The number of contractors and Hispanic workers who died on the job increased in 2013 even as the overall tally of worker deaths declined, according to preliminary data released Thursday by the U.S. Bureau of Labor Statistics.
In all, 4,405 workers died from injuries sustained on the job last year — 223 fewer than the BLS reported in 2012. That equates to a rate of roughly 3.2 deaths for every 100,000 full-time equivalent workers, down slightly from 2012.
The new tranche of data came on the same day that the Occupational Safety and Health Administration released a final revised rule requiring employers to notify OSHA within eight hours if an employee dies and within 24 hours when an employee is hospitalized, suffers an amputation or loses an eye. Previously, employers were only required to report deaths and the hospitalization of three or more employees.
“Forty-four hundred five on-the-job deaths is 4,405 too many,” David Michaels, assistant secretary of labor for occupational safety and health, said on a conference call with reporters. “We can and must do better.”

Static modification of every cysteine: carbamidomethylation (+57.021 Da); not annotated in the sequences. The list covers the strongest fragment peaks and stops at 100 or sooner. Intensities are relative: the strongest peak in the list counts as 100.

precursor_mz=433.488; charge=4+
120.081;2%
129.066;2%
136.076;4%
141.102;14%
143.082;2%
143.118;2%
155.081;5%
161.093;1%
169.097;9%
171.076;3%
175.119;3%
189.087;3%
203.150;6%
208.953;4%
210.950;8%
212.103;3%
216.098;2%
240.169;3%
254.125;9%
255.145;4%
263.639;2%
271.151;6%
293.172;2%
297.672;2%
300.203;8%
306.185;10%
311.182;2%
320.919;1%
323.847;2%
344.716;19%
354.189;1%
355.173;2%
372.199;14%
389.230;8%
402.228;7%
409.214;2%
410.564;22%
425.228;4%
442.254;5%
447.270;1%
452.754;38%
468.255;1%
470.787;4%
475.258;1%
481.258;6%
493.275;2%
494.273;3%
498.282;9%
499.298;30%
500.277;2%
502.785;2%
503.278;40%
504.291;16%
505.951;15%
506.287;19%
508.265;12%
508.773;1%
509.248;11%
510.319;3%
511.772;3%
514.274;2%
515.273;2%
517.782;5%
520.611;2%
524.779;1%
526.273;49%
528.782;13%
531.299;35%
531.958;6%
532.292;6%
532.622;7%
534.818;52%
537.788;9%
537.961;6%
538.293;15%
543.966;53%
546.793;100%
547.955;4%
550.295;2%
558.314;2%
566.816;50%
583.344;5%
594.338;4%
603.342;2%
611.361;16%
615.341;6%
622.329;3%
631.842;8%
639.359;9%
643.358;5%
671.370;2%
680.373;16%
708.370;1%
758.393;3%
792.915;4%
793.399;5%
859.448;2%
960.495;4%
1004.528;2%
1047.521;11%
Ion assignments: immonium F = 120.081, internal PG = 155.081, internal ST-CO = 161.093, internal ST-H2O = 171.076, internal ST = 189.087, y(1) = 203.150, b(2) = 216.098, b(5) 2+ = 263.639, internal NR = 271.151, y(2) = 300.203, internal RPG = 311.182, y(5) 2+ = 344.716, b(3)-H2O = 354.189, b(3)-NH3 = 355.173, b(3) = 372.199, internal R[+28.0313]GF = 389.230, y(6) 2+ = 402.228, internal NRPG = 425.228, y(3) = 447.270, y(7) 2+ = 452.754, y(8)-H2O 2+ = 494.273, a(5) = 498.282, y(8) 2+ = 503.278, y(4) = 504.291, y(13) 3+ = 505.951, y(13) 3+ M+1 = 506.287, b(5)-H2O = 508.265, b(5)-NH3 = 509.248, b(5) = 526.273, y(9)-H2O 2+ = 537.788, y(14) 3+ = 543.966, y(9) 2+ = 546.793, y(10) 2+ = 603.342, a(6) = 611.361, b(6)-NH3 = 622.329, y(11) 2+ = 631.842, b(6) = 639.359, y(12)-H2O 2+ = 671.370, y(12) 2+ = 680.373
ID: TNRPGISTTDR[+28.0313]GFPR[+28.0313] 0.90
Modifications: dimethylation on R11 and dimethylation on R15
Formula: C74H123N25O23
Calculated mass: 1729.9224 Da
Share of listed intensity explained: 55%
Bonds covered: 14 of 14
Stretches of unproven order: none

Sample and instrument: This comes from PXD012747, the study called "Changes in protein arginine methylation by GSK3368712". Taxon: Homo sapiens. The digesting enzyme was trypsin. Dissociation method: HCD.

The Dallas Morning News uncovered some surprising and troubling statistics concerning deaths in the workplace in Texas. After conducting a statistical review of workplace deaths, Texas was the deadliest state for construction workers, experiencing 4,593 deaths, which is 579 more deaths than researches expected to find. This is in stark contrast to the state of California, whose construction work force is larger than Texas, but experienced over a thousand less deaths than expected.
We at Montes Law Group, PC are trial lawyers. We hold 3 Board Certifications between us, which means all of our attorneys have tried numerous cases to a jury, passed a rigorous test, and received the praise of fellow colleagues and judges we have practiced in front of.
A deposition is the best way to evaluate the strengths and weaknesses of both your case, as well as your opponent’s case. It also enables you to gauge your adversary. Often, an adversary who conducts himself poorly at deposition, will exhibit the same poor behavior at trial.
Other discovery devices are available which will help gather information and evidence about your case, such as written discovery, comprised of interrogatories, requests for production of documents and things, and requests for admission, none is so valuable as the deposition.
Oral depositions give you the chance to realize the nature and degree of the deponent’s knowledge. Depositions should always be taken with trial in mind, as though a jury were present. Taking a witness’ deposition will serve to put you on notice of the testimony which can be expected at trial. On occasion, a deponent will be unavailable to testify at trial, and the use of a deposition will effectively preserve that testimony and be useful at trial. Similarly, exhibits which have been marked at deposition, along with transcript testimony, are very effective cross-examination devices.